Principal officers of the upper legislative chamber are not exempted from the list of those who are aggrieved. Although no one has openly protested, Sunday Sun gathered that series of meetings have been held.
A senator who spoke to Sunday Sun in confidence, admitted that the names rolled out by Lawan, were slightly different from what the 10 principal officers agreed on.
The 10 principal officers make up the Selection Committee. President of the Senate, Lawan is the chairman. Deputy President, Ovie Omo-Agege; Senate Leader, Yahaya Abdallahi; Senate Minority Leader, Abaribe; Senate Chief Whip, Orji Uzor Kalu; and other principal officers are members of the committee.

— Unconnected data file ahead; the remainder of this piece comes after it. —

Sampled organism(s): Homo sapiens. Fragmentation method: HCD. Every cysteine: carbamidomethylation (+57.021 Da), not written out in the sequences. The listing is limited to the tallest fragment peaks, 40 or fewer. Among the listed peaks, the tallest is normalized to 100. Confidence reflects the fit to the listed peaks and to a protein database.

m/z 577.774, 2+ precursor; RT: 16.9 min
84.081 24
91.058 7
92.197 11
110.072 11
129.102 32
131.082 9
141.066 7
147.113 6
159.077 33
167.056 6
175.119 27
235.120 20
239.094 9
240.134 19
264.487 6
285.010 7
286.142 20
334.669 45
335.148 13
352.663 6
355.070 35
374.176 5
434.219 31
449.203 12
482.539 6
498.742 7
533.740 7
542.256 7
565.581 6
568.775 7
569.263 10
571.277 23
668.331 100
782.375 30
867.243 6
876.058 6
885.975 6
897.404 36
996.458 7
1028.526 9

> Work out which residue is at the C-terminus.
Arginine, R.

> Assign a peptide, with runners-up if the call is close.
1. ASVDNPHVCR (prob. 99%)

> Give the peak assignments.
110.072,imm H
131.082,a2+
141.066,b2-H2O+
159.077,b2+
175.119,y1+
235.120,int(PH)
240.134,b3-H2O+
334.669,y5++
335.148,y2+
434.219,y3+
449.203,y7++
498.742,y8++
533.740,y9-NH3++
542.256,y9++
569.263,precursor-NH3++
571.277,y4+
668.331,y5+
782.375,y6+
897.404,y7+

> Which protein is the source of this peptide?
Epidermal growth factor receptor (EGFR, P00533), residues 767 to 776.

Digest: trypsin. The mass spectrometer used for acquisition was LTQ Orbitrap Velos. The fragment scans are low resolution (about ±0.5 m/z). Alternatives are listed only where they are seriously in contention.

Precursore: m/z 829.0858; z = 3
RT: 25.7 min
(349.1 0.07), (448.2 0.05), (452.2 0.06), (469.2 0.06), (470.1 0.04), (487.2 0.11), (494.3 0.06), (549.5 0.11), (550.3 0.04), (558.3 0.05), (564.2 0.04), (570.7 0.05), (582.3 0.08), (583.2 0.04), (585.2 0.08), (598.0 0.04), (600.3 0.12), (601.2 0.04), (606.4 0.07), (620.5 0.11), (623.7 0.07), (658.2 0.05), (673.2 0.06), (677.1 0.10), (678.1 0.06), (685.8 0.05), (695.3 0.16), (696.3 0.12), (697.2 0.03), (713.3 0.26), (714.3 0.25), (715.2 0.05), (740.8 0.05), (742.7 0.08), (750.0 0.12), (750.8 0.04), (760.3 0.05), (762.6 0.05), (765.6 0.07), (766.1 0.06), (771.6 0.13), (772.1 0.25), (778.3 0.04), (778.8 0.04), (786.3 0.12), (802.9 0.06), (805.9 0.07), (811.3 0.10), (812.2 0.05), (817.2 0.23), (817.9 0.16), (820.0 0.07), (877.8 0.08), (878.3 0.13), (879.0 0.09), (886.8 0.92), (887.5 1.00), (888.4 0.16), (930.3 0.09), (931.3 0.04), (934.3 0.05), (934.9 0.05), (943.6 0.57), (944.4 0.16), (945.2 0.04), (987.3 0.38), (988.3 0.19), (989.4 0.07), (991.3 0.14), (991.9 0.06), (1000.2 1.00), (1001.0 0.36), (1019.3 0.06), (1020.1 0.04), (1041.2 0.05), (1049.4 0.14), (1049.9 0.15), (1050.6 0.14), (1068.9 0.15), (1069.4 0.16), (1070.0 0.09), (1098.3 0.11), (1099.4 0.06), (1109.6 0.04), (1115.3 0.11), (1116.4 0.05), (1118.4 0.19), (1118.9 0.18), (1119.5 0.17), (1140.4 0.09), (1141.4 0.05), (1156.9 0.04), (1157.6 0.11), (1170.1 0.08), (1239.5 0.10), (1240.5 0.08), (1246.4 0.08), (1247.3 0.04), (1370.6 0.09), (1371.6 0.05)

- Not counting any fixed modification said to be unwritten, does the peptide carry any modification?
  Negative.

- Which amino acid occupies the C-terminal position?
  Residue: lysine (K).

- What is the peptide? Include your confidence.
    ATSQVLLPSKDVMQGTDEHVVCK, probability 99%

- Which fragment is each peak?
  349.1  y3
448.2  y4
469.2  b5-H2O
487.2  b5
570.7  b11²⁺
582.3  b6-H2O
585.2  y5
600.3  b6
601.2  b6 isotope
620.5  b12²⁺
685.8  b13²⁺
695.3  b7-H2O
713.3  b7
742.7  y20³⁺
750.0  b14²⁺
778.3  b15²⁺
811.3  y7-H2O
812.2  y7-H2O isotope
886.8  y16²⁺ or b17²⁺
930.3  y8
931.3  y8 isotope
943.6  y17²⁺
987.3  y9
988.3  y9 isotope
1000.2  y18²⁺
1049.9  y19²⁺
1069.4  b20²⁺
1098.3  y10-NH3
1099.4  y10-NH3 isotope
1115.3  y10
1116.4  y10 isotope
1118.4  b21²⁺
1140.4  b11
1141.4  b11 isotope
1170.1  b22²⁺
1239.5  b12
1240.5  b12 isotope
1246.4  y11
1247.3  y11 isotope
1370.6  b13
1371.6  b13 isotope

According to a breakdown of the sharing of the headship of the committees, the ruling APC got 49 chairmanship slots.
The PDP got 20 chairmanship slots only. Out of 23 acclaimed juicy committees, APC got 16 votes while the PDP got seven.
On geopolitical zone basis, Northwest got 16. Northeast got 11. North-central got 10. Southwest got 13. Southeast got nine while South-south got 10.
In overall, southern states got 32 slots, while northern states secured 37 chairmanship positions.
An aggrieved senator from the South-west told Sunday Sun that the committees they were appointed to head are not commensurate with the sacrifices they made in the emergence of Lawan as president of the Senate.